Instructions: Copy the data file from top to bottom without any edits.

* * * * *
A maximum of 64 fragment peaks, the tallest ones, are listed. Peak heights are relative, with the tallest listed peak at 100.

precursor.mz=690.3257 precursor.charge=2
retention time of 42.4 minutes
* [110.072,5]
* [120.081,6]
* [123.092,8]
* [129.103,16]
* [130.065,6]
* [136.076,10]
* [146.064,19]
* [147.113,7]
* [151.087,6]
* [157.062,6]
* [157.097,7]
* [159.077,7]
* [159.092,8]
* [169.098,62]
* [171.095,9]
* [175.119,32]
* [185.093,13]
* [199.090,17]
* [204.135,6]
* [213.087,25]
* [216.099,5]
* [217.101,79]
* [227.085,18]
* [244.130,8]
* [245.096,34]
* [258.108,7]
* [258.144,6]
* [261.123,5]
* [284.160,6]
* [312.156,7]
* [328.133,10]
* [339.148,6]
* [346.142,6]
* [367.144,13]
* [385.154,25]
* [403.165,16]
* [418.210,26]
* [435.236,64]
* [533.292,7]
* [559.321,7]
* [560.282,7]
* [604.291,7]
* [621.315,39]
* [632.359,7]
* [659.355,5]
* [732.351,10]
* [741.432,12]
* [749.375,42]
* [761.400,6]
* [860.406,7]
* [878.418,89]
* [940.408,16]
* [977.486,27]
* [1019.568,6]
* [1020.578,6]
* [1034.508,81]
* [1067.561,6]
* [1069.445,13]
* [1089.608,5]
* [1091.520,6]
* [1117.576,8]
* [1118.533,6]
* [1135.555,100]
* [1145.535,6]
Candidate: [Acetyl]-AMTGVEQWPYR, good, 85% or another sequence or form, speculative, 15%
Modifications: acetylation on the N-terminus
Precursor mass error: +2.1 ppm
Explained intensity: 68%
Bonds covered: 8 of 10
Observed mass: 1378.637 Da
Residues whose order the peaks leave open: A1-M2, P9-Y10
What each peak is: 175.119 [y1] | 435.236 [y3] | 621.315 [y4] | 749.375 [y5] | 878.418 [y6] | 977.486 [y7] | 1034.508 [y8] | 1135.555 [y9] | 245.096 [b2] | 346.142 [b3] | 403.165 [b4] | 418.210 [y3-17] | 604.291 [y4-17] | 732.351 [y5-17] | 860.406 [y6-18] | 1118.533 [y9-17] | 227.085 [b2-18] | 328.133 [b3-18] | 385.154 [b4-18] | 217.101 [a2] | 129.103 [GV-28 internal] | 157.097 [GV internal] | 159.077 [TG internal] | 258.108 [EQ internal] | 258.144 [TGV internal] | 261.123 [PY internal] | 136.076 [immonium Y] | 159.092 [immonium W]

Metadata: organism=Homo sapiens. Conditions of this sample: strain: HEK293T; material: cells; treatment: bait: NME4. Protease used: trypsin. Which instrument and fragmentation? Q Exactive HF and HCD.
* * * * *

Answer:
A maximum of 64 fragment peaks, the tallest ones, are listed. Peak heights are relative, with the tallest listed peak at 100.

precursor.mz=690.3257 precursor.charge=2
retention time of 42.4 minutes
* [110.072,5]
* [120.081,6]
* [123.092,8]
* [129.103,16]
* [130.065,6]
* [136.076,10]
* [146.064,19]
* [147.113,7]
* [151.087,6]
* [157.062,6]
* [157.097,7]
* [159.077,7]
* [159.092,8]
* [169.098,62]
* [171.095,9]
* [175.119,32]
* [185.093,13]
* [199.090,17]
* [204.135,6]
* [213.087,25]
* [216.099,5]
* [217.101,79]
* [227.085,18]
* [244.130,8]
* [245.096,34]
* [258.108,7]
* [258.144,6]
* [261.123,5]
* [284.160,6]
* [312.156,7]
* [328.133,10]
* [339.148,6]
* [346.142,6]
* [367.144,13]
* [385.154,25]
* [403.165,16]
* [418.210,26]
* [435.236,64]
* [533.292,7]
* [559.321,7]
* [560.282,7]
* [604.291,7]
* [621.315,39]
* [632.359,7]
* [659.355,5]
* [732.351,10]
* [741.432,12]
* [749.375,42]
* [761.400,6]
* [860.406,7]
* [878.418,89]
* [940.408,16]
* [977.486,27]
* [1019.568,6]
* [1020.578,6]
* [1034.508,81]
* [1067.561,6]
* [1069.445,13]
* [1089.608,5]
* [1091.520,6]
* [1117.576,8]
* [1118.533,6]
* [1135.555,100]
* [1145.535,6]
Candidate: [Acetyl]-AMTGVEQWPYR, good, 85% or another sequence or form, speculative, 15%
Modifications: acetylation on the N-terminus
Precursor mass error: +2.1 ppm
Explained intensity: 68%
Bonds covered: 8 of 10
Observed mass: 1378.637 Da
Residues whose order the peaks leave open: A1-M2, P9-Y10
What each peak is: 175.119 [y1] | 435.236 [y3] | 621.315 [y4] | 749.375 [y5] | 878.418 [y6] | 977.486 [y7] | 1034.508 [y8] | 1135.555 [y9] | 245.096 [b2] | 346.142 [b3] | 403.165 [b4] | 418.210 [y3-17] | 604.291 [y4-17] | 732.351 [y5-17] | 860.406 [y6-18] | 1118.533 [y9-17] | 227.085 [b2-18] | 328.133 [b3-18] | 385.154 [b4-18] | 217.101 [a2] | 129.103 [GV-28 internal] | 157.097 [GV internal] | 159.077 [TG internal] | 258.108 [EQ internal] | 258.144 [TGV internal] | 261.123 [PY internal] | 136.076 [immonium Y] | 159.092 [immonium W]

Metadata: organism=Homo sapiens. Conditions of this sample: strain: HEK293T; material: cells; treatment: bait: NME4. Protease used: trypsin. Which instrument and fragmentation? Q Exactive HF and HCD.